The words are out and I can’t believe I’ve said them. Mueller and his crony are looking at me like I just told them God is gay and Jesus is his buttboy — all pursed Christian lips and furious, accusing upper-middle-class suburbanite eyes. I see Don looking at me and his face is horrified in the same way a person who’s watching an /r/natureismetal video of a deer getting ripped apart might be.
Leathers laughs like someone just told him a frustratingly stupid joke.
He leans down and gets in my face. The economic power radiates off him. His eyes are pill-popping watery.
“You do realize that if I send you packing before this is over, you will no longer not only be able to make a living in this industry, you will not be able to make a living in any industry, and I can make sure of it before your bleached ass leaves this ROOM.”
His breathe smells like caramel and mints, some maple syrup concoction.
I know in my heart this isn’t a big deal for him. I’m talking to the spider in the center of the web right now, the alpha predator. This guy is the director of many, many economic threads, and this one must be a large one or he wouldn’t be here. The lines out back are probably in excess of a billion dollars. They won’t even let us see the new technology they’re putting in.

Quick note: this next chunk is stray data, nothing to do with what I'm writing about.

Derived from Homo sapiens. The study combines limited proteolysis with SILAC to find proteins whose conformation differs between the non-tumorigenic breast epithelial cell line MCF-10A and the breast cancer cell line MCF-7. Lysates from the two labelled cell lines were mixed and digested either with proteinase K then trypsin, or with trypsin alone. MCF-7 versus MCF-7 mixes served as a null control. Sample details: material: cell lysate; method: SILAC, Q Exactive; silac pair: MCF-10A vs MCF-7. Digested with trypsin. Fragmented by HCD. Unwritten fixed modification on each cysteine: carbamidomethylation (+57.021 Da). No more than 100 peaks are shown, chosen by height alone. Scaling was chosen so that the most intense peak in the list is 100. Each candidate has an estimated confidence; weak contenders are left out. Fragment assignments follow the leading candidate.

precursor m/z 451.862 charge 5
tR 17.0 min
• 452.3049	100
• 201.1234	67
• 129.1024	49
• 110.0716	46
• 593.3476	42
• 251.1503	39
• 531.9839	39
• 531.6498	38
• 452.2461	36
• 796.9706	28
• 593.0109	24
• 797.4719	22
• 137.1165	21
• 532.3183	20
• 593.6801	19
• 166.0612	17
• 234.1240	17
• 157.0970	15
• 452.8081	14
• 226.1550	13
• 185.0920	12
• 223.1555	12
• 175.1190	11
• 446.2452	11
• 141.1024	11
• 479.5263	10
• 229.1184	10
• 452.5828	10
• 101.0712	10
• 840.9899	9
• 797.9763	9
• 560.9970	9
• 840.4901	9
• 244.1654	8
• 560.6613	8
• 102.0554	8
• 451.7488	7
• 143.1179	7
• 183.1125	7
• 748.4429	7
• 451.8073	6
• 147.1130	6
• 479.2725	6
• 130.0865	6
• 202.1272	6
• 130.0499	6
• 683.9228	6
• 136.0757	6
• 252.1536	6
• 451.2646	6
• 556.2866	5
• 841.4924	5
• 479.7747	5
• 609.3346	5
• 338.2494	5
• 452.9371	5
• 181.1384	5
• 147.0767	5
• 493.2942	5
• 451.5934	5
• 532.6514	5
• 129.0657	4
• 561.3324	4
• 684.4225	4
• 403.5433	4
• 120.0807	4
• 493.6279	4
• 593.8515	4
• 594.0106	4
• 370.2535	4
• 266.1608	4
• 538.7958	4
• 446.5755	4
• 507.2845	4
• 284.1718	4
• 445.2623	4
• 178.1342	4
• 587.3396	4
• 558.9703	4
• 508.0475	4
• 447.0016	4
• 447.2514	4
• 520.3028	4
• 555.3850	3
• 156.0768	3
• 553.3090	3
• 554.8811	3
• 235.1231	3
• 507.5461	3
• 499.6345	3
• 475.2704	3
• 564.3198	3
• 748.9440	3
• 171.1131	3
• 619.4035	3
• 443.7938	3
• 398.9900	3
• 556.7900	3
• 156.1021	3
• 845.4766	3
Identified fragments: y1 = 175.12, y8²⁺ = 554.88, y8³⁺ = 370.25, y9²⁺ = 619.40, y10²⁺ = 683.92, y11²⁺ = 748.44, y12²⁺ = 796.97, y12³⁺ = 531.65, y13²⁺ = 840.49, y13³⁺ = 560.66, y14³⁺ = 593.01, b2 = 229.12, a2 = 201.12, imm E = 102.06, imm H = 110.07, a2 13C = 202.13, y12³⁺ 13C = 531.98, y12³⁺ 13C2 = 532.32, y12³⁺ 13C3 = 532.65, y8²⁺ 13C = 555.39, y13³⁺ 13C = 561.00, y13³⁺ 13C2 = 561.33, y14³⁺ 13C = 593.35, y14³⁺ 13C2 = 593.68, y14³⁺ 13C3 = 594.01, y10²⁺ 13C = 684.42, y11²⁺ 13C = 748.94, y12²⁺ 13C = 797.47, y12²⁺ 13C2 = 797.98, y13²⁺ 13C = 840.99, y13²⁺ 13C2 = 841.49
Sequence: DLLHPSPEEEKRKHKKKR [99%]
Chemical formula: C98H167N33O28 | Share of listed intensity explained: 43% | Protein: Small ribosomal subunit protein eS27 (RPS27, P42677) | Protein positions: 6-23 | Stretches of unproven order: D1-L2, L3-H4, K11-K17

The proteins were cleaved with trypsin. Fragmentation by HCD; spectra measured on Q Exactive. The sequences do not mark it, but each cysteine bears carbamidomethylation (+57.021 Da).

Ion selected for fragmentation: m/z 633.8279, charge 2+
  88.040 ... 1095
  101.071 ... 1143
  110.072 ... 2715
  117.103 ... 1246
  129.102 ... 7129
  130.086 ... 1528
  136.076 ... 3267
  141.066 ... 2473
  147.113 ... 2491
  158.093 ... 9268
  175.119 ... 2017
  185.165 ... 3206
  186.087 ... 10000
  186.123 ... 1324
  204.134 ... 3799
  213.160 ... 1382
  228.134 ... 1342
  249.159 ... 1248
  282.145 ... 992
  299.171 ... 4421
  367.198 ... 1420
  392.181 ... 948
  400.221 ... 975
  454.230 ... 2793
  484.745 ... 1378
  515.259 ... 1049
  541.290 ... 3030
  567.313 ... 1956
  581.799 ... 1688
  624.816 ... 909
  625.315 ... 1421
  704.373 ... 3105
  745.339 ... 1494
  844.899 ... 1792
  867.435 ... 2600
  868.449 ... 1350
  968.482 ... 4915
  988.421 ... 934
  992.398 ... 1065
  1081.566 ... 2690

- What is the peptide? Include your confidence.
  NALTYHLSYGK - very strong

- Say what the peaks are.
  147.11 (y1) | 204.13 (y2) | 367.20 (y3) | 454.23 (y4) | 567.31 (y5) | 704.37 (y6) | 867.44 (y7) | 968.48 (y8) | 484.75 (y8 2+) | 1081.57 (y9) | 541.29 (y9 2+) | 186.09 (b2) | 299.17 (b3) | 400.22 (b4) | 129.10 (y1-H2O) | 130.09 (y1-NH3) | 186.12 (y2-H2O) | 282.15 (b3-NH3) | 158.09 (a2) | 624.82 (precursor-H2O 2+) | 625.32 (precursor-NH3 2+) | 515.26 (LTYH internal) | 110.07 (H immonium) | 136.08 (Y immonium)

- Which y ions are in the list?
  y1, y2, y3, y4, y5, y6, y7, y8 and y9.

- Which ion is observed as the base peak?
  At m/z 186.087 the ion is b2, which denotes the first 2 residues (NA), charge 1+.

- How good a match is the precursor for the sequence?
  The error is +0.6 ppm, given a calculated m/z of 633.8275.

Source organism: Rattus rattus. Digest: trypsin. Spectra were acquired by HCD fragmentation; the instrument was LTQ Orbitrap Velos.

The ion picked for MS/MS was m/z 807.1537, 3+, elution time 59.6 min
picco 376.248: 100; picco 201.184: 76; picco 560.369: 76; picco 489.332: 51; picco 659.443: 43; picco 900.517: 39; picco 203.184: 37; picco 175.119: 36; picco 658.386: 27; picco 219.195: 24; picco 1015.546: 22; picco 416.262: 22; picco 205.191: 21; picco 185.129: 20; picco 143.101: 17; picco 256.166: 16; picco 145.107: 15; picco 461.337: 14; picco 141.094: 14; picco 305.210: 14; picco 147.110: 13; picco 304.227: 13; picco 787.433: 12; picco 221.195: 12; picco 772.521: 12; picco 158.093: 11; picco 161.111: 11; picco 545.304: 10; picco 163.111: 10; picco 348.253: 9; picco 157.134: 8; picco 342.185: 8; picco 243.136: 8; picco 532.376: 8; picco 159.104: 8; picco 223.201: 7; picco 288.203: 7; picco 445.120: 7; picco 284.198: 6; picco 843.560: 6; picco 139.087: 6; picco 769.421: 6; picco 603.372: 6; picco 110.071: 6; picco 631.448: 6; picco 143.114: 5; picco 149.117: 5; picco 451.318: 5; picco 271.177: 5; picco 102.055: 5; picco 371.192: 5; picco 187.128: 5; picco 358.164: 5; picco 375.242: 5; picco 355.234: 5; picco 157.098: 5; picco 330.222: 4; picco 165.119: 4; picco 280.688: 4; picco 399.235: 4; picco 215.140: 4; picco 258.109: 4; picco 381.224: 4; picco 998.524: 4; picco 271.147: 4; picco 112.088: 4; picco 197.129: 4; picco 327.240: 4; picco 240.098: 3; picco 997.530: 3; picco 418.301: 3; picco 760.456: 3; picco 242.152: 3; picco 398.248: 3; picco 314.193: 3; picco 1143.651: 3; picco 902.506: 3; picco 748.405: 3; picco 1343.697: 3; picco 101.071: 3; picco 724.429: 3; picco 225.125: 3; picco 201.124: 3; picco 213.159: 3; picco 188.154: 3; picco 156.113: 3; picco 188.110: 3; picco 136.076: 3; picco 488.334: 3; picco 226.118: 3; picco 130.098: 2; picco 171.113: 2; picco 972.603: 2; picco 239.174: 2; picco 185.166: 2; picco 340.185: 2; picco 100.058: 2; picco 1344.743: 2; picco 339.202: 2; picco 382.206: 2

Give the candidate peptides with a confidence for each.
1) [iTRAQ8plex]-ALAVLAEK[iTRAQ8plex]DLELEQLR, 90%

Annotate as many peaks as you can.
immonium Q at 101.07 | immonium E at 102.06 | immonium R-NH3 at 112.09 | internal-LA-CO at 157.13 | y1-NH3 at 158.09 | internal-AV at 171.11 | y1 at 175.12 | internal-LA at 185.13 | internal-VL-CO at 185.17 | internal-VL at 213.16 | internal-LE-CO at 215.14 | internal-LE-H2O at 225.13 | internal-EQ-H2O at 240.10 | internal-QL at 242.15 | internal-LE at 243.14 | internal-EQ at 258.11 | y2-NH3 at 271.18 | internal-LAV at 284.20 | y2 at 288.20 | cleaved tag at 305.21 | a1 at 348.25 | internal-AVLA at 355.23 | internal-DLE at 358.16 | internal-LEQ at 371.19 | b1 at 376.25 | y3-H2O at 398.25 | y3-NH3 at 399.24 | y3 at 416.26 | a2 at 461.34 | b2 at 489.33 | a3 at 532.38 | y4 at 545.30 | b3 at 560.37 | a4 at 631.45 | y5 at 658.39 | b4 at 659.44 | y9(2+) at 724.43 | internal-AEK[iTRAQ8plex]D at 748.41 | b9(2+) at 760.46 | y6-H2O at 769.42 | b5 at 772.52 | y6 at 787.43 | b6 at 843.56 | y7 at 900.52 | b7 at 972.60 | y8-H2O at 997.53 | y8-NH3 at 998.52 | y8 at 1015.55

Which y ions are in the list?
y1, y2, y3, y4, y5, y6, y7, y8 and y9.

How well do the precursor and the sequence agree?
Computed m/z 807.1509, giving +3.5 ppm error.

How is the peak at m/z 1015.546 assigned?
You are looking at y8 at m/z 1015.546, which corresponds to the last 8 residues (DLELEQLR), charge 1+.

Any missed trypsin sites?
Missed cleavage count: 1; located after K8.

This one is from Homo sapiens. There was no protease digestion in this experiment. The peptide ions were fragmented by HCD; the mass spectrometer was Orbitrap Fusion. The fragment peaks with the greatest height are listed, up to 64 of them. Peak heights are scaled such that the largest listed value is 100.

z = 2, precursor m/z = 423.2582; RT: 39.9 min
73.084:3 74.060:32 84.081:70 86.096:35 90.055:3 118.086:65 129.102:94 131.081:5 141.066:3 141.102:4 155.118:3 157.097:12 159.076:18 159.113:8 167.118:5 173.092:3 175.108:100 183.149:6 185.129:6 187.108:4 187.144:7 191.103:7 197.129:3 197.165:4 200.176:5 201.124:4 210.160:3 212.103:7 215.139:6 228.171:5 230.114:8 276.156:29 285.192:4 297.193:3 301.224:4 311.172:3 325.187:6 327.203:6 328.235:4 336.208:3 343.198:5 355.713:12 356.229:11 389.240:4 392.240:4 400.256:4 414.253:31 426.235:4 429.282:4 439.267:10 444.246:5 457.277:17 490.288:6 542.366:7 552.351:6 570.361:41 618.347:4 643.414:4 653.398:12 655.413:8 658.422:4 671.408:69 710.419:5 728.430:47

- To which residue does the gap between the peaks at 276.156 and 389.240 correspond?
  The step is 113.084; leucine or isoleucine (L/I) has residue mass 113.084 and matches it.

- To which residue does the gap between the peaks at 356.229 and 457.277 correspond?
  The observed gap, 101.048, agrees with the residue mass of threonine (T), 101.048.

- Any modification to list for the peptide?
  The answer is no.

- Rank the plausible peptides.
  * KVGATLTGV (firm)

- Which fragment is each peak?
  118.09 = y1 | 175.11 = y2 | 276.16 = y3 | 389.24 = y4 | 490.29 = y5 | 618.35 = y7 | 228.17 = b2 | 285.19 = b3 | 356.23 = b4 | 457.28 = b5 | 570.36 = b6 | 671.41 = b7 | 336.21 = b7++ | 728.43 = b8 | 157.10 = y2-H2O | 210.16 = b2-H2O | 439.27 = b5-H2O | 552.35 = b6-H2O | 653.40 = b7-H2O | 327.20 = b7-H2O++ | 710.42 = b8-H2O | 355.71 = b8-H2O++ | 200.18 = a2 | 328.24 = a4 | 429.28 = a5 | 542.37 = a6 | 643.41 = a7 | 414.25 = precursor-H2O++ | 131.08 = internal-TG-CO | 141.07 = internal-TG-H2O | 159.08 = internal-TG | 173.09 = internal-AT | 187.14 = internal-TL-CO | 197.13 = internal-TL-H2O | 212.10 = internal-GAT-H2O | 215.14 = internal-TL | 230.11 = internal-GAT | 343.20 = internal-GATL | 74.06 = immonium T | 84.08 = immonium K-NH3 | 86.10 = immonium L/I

Leathers’ girlfriend in the corner snickers, on her phone.
“Now, I’m a compassionate mammal,” he says, not waiting for an answer from me, rising to his full 5 foot 6 six inches again and addressing the whole room. “I’ve got plenty of honey to go around. I can take care of some of the less neurologically fortunate members of this great nation. BUT I NEED SOMEONE TO PUSH SOME BUTTONS AND GET ME SOME PARTS AND I NEED IT RIGHT FUCKING YESTERDAY.”
The room is silent.
Leathers clasps his hands and unclasps them, spreads them like a priest giving a blessing.
“Heads will start getting chopped by the end of this week if something does not improve. If I don’t start getting production numbers sent to my phone that make my balls tingle…”